My attention was caught by Manufacturing Trends to watch in 2015 article written by Jeff Moad at Manufacturing Leadership Community. I missed that writing few months ago when it was published. I found one of them very interesting – The Rise of Cloud-based Supply Chain. Here is a passage from the article:

The Rise of Cloud-based Supply Chains. As the manufacturing landscape becomes more interconnected and interdependent, requiring close cooperative links with multiple supply chain partners in multiple locations for materials, parts production and the support of new multi-channel services, companies will increasingly adopt cloud and more predictive web-based supply chain software to help manage and swiftly reconfigure their networks to gain real-time visibility, cut time-to-market, and respond faster to customer changes and potentially disruptive political and natural risks.

It made me think again about new enterprise software reality for PLM vendors and changes in manufacturing eco-system. The interconnected manufacturing landscape is a key. It gives an interesting opportunity for software vendors thinking about cloud software as a platform, rather than a bunch of servers hosted elsewhere. At the same time, it raises many questions about how new generation of enterprise software will handle modern people and organization paradigm. One of the challenges for many PLM products and platforms is related to their ability to manage multiple organizations in distributed networks. Which can be a weak point for many of them to capture cloud-based supply chain opportunity.

What is my conclusion? Modern PLM software can embrace new paradigm of interconnected and interdependent manufacturing environment. This is quite different from traditional environments of OEMs and suppliers. The ability to manage distributed processes will become critical and can be one of the future differentiators for some PLM vendors. It looks like born in the cloud PLM technologies can gain some advantages here. Just my thoughts…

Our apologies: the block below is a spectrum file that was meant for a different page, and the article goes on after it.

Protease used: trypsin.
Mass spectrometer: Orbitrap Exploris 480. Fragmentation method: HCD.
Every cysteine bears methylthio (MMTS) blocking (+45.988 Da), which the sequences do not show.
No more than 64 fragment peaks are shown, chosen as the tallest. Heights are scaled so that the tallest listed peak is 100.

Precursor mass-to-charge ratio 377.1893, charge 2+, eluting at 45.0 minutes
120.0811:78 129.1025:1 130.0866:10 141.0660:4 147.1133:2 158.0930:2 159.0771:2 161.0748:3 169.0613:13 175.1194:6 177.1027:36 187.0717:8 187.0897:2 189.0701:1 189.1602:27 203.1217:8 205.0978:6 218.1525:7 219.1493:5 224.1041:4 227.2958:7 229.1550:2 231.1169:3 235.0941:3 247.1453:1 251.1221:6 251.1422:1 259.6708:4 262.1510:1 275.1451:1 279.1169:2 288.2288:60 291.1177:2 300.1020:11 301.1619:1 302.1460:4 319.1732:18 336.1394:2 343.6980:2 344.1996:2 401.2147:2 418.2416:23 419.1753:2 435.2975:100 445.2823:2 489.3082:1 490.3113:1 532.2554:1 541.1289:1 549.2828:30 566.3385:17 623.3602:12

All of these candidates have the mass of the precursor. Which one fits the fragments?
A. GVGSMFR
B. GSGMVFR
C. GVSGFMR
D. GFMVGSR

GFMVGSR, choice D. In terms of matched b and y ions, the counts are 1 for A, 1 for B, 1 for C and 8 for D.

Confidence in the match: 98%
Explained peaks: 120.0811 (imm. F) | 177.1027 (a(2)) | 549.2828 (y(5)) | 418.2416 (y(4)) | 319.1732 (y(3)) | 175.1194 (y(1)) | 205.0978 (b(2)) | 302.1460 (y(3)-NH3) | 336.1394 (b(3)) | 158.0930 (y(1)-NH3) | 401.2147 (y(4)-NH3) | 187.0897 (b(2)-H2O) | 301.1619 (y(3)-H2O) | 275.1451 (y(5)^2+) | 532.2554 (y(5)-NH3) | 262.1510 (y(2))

Best, Oleg

Image courtesy of cooldesign at FreeDigitalPhotos.net


PLM and changes in manufacturing eco-system

February 23, 2015

new-manufacturing-ecosystem

In my previous post, I summarized changes in enterprise software that are going to influence a future of PLM. But enterprise software is not only thing that impacting PLM. A lot of new things are happening in manufacturing itself. You probably heard about “new industrial revolution”, “Manufacturing 4.0″, “makers movement”, etc. It is hard to put right tags on every new thing and classify them. I also think it is too early. However, there is one thing clear to me – changes are coming. These changes will impact the overall manufacturing eco-system and status-quo. What will be a manufacturing environment of the future and how it will impact product lifecycle management?

I’ve been trying to capture 3 most important trends I’m observing related to fundamental changes in manufacturing:

what-changing-in-mfg-1

1- Global. Manufacturing business is going global in many ways. It is impossible to imagine manufacturing company these days that is completely disconnected from rest of the world. Small manufacturing firms are multi-located, using rich supply network and manufacturing facilities. Even more interesting, the smaller size you go, the dependencies is getting more interesting. Individual makers, mini-factories are getting even more power and distribution efficiency.

2- Agile network. In many places, hierarchical structures are displaced with the power of network. It is a very interesting, since size won’t matter in the future. Network is more powerful compared to single hierarchical manufacturing structure. The power of communities for manufacturing is yet to be discovered.

3- IP paradigm changes. Manufacturing is going to challenge one of the most fundamental thing – IP ownership. Traditionally companies are owners of IP on manufactured things. Patents, trade secrets, design and manufacturing techniques protection. These are things we are familiar with. What is coming? Manufacturing companies such as Tesla are opening patent portfolios. Open Source Hardware is new trend that you can find similar to Open Source Software. The last one changed the landscape of software as we knew before. How OSHW will change manufacturing?

What is my conclusion? The new manufacturing eco-system is building up in front of us. It comes in many ways as combination of new possibilities of digital manufacturing, 3D printing, scaling, etc. It brings fundamental changes in the process of manufacturing, product development and innovation. Small is a new big. Digital technologies are going to amplify manufacturing potential similar how back 18th century first industrial revolution replaced human power with machine power. The new manufacturing will be built on top of new principles of globalization, networks and open IP. The shift towards networks from centralized databases, open communities with open source hardware and others can influence existing PLM paradigms. Just my thoughts…

Best, Oleg

Image courtesy of Idea go at FreeDigitalPhotos.net


Follow

Get every new post delivered to your Inbox.

Join 276 other followers